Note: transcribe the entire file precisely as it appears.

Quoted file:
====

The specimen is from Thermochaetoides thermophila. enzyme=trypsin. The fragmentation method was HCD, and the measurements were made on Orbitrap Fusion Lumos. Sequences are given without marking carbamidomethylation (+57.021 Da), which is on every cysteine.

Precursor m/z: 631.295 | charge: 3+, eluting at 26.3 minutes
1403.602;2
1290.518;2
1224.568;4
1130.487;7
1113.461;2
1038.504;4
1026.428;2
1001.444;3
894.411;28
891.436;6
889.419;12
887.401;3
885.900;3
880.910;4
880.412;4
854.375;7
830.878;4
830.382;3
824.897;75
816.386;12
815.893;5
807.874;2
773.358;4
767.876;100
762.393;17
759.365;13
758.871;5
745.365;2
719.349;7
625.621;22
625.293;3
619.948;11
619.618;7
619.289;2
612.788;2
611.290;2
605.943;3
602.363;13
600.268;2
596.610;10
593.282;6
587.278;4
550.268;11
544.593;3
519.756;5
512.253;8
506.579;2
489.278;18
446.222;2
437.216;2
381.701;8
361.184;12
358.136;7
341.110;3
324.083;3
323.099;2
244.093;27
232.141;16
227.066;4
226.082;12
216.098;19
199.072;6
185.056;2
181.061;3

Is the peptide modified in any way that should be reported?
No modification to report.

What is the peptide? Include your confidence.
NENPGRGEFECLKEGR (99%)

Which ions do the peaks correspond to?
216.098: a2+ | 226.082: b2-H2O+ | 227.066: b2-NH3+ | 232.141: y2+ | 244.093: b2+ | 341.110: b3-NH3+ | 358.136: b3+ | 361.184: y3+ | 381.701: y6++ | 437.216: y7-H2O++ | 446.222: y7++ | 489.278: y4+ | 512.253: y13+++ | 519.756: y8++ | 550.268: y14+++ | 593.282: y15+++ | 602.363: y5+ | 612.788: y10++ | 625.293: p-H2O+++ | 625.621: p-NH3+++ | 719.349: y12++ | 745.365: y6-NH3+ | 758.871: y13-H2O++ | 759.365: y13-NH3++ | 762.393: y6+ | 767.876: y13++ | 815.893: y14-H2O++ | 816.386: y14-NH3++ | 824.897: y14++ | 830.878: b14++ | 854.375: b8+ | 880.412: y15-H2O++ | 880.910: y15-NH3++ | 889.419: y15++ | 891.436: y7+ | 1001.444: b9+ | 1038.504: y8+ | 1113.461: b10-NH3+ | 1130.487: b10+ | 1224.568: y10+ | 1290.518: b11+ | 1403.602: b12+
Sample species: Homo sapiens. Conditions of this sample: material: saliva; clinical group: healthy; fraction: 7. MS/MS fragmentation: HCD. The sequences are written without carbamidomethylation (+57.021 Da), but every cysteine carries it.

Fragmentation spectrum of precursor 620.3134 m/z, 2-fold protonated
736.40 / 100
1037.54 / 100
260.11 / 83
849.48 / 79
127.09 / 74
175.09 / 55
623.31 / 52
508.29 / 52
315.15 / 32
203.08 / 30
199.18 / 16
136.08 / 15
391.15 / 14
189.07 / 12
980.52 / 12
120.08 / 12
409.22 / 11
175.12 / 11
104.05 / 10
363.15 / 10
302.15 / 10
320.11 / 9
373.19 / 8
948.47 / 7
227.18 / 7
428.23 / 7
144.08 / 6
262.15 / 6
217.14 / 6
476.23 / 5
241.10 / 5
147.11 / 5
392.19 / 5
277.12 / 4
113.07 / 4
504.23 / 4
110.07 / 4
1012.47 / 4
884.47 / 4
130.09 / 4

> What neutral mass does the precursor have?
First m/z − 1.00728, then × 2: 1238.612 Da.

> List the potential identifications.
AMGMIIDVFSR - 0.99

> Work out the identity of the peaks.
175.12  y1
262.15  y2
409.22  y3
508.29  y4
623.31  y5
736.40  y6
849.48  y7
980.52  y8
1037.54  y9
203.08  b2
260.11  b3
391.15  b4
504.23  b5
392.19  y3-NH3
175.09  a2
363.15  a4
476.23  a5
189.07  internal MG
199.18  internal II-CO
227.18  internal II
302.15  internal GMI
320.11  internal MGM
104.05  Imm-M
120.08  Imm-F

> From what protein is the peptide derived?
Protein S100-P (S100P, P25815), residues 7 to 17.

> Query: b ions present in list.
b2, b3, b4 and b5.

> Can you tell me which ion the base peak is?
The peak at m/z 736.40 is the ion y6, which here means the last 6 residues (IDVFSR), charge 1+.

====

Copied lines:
The specimen is from Thermochaetoides thermophila. enzyme=trypsin. The fragmentation method was HCD, and the measurements were made on Orbitrap Fusion Lumos. Sequences are given without marking carbamidomethylation (+57.021 Da), which is on every cysteine.

Precursor m/z: 631.295 | charge: 3+, eluting at 26.3 minutes
1403.602;2
1290.518;2
1224.568;4
1130.487;7
1113.461;2
1038.504;4
1026.428;2
1001.444;3
894.411;28
891.436;6
889.419;12
887.401;3
885.900;3
880.910;4
880.412;4
854.375;7
830.878;4
830.382;3
824.897;75
816.386;12
815.893;5
807.874;2
773.358;4
767.876;100
762.393;17
759.365;13
758.871;5
745.365;2
719.349;7
625.621;22
625.293;3
619.948;11
619.618;7
619.289;2
612.788;2
611.290;2
605.943;3
602.363;13
600.268;2
596.610;10
593.282;6
587.278;4
550.268;11
544.593;3
519.756;5
512.253;8
506.579;2
489.278;18
446.222;2
437.216;2
381.701;8
361.184;12
358.136;7
341.110;3
324.083;3
323.099;2
244.093;27
232.141;16
227.066;4
226.082;12
216.098;19
199.072;6
185.056;2
181.061;3

Is the peptide modified in any way that should be reported?
No modification to report.

What is the peptide? Include your confidence.
NENPGRGEFECLKEGR (99%)

Which ions do the peaks correspond to?
216.098: a2+ | 226.082: b2-H2O+ | 227.066: b2-NH3+ | 232.141: y2+ | 244.093: b2+ | 341.110: b3-NH3+ | 358.136: b3+ | 361.184: y3+ | 381.701: y6++ | 437.216: y7-H2O++ | 446.222: y7++ | 489.278: y4+ | 512.253: y13+++ | 519.756: y8++ | 550.268: y14+++ | 593.282: y15+++ | 602.363: y5+ | 612.788: y10++ | 625.293: p-H2O+++ | 625.621: p-NH3+++ | 719.349: y12++ | 745.365: y6-NH3+ | 758.871: y13-H2O++ | 759.365: y13-NH3++ | 762.393: y6+ | 767.876: y13++ | 815.893: y14-H2O++ | 816.386: y14-NH3++ | 824.897: y14++ | 830.878: b14++ | 854.375: b8+ | 880.412: y15-H2O++ | 880.910: y15-NH3++ | 889.419: y15++ | 891.436: y7+ | 1001.444: b9+ | 1038.504: y8+ | 1113.461: b10-NH3+ | 1130.487: b10+ | 1224.568: y10+ | 1290.518: b11+ | 1403.602: b12+
Sample species: Homo sapiens. Conditions of this sample: material: saliva; clinical group: healthy; fraction: 7. MS/MS fragmentation: HCD. The sequences are written without carbamidomethylation (+57.021 Da), but every cysteine carries it.

Fragmentation spectrum of precursor 620.3134 m/z, 2-fold protonated
736.40 / 100
1037.54 / 100
260.11 / 83
849.48 / 79
127.09 / 74
175.09 / 55
623.31 / 52
508.29 / 52
315.15 / 32
203.08 / 30
199.18 / 16
136.08 / 15
391.15 / 14
189.07 / 12
980.52 / 12
120.08 / 12
409.22 / 11
175.12 / 11
104.05 / 10
363.15 / 10
302.15 / 10
320.11 / 9
373.19 / 8
948.47 / 7
227.18 / 7
428.23 / 7
144.08 / 6
262.15 / 6
217.14 / 6
476.23 / 5
241.10 / 5
147.11 / 5
392.19 / 5
277.12 / 4
113.07 / 4
504.23 / 4
110.07 / 4
1012.47 / 4
884.47 / 4
130.09 / 4

> What neutral mass does the precursor have?
First m/z − 1.00728, then × 2: 1238.612 Da.

> List the potential identifications.
AMGMIIDVFSR - 0.99

> Work out the identity of the peaks.
175.12  y1
262.15  y2
409.22  y3
508.29  y4
623.31  y5
736.40  y6
849.48  y7
980.52  y8
1037.54  y9
203.08  b2
260.11  b3
391.15  b4
504.23  b5
392.19  y3-NH3
175.09  a2
363.15  a4
476.23  a5
189.07  internal MG
199.18  internal II-CO
227.18  internal II
302.15  internal GMI
320.11  internal MGM
104.05  Imm-M
120.08  Imm-F

> From what protein is the peptide derived?
Protein S100-P (S100P, P25815), residues 7 to 17.

> Query: b ions present in list.
b2, b3, b4 and b5.

> Can you tell me which ion the base peak is?
The peak at m/z 736.40 is the ion y6, which here means the last 6 residues (IDVFSR), charge 1+.